I lost my fourteen-year-old son November of his freshman year.
Now, six years later, my baby is a freshman in high school. And 14.
Needless to say it is going to be a worriesome season filled with memories and nightmares, fears and doubts, and oh, so many prayers.
It would be different (maybe) if the way we lost Austin wasn’t so sudden, so unexpected. My healthy, active, teenage son went out for a bike ride around our neighborhood and never came home. A viral infection (we didn’t even know he had) attacked his airway, taking him instantly.
We did everything “right” as parents, or so we thought. He had all his check-ups and vaccines. We lectured him about sharing drinks with others. Cute containers of hand-sanitizers were attached to his backpack. He religiously wore his seat belt. In the end, no amount of safety or preparation mattered. Something I couldn’t see killed my son.
Since that time germs greatly bother me. Sickness scares me. There is a lingering fear of the unknown that lurks out in this world. If my youngest now only has a sniffle, this mom is sent into worry mode.
I say this in one breath and then will tell you in another my faith has other answers. That I know Austin had a purpose in his short 14 years on this Earth, that he made a difference, and that God had a plan for him. That He knows the number of our days, even when we don’t agree with the timeline. There is a comfort in knowing where Austin is now – but it doesn’t take the missing him away.
And even though my faith is why I survive this loss, how I face each day, it doesn’t change the fear in losing another child. Even if I know his future is also secure, this earthly momma selfishly wants her babies here in the now. Eternity isn’t tangible to a grieving parent.
So, I face these next few months with bated breath.
To get through November….My daily prayers of health and safety for my son will surely see an increase. As will my anxiety, nervousness, and worries. No amount of reasoning will help this still grieving heart, fearful of living another nightmare, breathe easy until time has passed.
Though I try very hard not to compare the two, there are such similarities in my boys. There always has been. My baby is taller than his big brother was at this age but they share the same frame, the same profile, the same laugh. I can’t help but look at him and see Austin at times, which makes this season so difficult. Flashes of my firstborn and his freshman year, come pouring back at me. Some beautiful, some too painful to endure again.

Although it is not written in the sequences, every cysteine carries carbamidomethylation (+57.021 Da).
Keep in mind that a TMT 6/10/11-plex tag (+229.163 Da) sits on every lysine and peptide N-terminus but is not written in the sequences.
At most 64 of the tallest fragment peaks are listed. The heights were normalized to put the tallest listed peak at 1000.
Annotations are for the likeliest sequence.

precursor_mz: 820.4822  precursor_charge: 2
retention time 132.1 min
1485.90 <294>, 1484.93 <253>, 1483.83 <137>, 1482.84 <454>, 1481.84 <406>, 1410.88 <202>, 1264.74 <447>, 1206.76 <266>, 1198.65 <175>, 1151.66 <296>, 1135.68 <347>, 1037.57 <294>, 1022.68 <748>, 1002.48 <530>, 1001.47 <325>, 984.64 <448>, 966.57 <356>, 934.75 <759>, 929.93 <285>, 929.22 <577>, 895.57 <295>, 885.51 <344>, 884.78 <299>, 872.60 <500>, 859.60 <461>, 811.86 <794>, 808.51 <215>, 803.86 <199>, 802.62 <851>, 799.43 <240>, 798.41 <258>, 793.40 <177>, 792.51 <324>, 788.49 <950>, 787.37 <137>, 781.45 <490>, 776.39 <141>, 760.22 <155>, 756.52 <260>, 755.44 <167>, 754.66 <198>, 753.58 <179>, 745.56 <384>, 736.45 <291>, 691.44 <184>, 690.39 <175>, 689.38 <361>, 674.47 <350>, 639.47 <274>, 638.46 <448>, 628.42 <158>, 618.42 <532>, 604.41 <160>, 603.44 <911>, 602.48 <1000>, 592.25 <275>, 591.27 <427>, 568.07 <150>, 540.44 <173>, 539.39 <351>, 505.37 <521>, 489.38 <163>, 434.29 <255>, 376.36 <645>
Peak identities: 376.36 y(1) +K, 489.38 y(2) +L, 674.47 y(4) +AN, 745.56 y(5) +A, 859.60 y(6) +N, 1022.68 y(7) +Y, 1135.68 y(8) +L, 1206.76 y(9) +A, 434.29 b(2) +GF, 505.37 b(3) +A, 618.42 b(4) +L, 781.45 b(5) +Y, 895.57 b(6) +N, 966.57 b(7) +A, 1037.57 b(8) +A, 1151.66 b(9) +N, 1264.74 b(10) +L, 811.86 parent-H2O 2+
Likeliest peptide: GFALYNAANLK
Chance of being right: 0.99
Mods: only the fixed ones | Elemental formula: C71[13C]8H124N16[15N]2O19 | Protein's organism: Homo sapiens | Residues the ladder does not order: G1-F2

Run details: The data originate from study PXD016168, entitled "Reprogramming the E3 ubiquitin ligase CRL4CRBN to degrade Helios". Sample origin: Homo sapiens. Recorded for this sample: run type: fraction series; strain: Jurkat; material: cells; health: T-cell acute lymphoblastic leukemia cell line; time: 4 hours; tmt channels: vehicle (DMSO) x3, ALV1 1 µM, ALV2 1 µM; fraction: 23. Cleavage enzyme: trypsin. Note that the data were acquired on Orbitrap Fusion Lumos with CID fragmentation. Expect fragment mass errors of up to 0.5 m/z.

So I find myself torn. Between remembering my son and living in the present. Of pushing aside the nightmares and experiencing these firsts with my youngest. To not let the heaviness of this time of year weigh on him so that he can enjoy his freshman year. He doesn’t understand why I pace if he’s late or am stressed if he has a cough. And I don’t want to be that mom but it sometimes can’t be helped.
Although this bereaved mother tries to live each day with hope, to find the joy in every situation, she’s facing her favorite season of fall with a sense of rushing. A need to skip ahead and not savor it so much. There’s too much pain laced in Autumn’s memories this year. Breathing will be easier come December, she hopes.
When she has to face the reality that her baby has outlived her firstborn.
In 2008, my world as I knew it changed forever, with the sudden loss of our 14-year-old son, Austin. The journey to my blog (and attitude toward life) was bumpy and tearful, beginning at a memorial blog for my son. I later chose to take another path, challenging myself to find the JOY in every day, despite the sadness I still felt. I love and miss him daily but I’m living my life to honor him – and celebrating every moment it brings. My goal…to find and share the joy in every day. You can find me at Joyful Challenge